I have to come up for air sometime, right? I can't be only about working on the new Wheat pictures, made over two weeks in late June and early July. Can I?
I have been so inside this work and so consumed by it that everything else feels like it takes second seat to it.
I also have been working on its various subsets which are: wheat on the ground, wheat in the air, the other stuff I shot while out there and two days in Grand Coulee in the center of the the state.
Today I am going to lead off with the aerial work which is now called American Wheat: Function and Form and is the aerial work I made while out there.
There is now an artist statement to the Wheat work in general that also references these new aerials:
Artist Statement: Wheat
I first started photographing in the Palouse area of southeastern Washington in the mid 90’s and have been back most years since. It is my longest running project.
The work has evolved over the years, going from first black and white to color, from large format to digital, and from being based on the ground to including pictures made from the air. I have also photographed the area through the seasons.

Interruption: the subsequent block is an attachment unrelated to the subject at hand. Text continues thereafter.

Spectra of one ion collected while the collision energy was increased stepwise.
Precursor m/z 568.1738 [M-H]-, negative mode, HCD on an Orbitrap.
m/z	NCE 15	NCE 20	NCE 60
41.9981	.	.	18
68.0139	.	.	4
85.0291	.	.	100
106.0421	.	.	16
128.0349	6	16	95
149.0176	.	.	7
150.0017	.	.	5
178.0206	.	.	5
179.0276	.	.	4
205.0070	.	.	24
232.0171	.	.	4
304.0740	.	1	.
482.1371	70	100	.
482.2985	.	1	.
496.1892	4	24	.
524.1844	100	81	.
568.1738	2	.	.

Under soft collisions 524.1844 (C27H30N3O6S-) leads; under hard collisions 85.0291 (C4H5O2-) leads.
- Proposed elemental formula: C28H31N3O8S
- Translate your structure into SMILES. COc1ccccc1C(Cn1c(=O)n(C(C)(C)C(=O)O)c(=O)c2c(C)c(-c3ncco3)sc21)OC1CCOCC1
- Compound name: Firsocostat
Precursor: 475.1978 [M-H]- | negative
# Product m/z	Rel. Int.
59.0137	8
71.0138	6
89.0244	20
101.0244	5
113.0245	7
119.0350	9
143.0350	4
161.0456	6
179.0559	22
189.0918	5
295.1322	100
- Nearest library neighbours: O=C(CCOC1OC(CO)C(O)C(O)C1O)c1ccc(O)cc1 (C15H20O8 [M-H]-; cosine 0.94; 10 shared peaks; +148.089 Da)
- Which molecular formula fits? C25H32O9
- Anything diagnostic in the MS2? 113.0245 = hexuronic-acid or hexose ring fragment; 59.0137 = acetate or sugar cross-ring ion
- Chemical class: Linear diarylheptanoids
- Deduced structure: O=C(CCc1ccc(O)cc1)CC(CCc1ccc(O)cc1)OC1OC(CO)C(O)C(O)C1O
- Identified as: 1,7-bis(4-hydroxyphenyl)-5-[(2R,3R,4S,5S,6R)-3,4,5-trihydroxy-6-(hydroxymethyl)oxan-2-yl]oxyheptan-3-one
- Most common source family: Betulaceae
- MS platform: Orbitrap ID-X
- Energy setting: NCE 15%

In earlier writing about the project I referenced some of the great contemporary landscape photographers such as Robert Adams and Joe Deal, who was a good friend, and also cited Eugene Atget for the single mindedness of his intent. As a career artist I work in many different genres but this is the one that is perhaps the core vehicle of expression for my landscape work. While it has been challenging to find new approaches to this most wonderful of places, it also has been a privilege. Looking back at so much work now, I see more subtle changes from the earlier days to the present for I believe some of the basic principles in working there still apply: it is a landscape almost without scale due to few trees and little to reference size, the pictures can convey the movement of the wheat in the breeze at the same time as show the stillness and static nature of the topography, allowing photographs that convey sharpness and blur due to movement in the same image simultaneously and finally, in the more recent work since about 2000, colors, on their own, but also in relationship to each other.
I am very excited by the newest aerial work from the summer of 2014, as it represents a shift in intention with an evolved sense of the fields' function and their form where the work is perhaps its most abstract. Some of this work references the place by including a barn, a farm machine or trees, while some does not. Hence: Function and Form, the title for the new work. Function and Form constitutes a subset, which is, I hope, a powerful one, of the overall work made over the two-week shoot.
I will be posting most of American Wheat: Function and Form on the site over the next few days.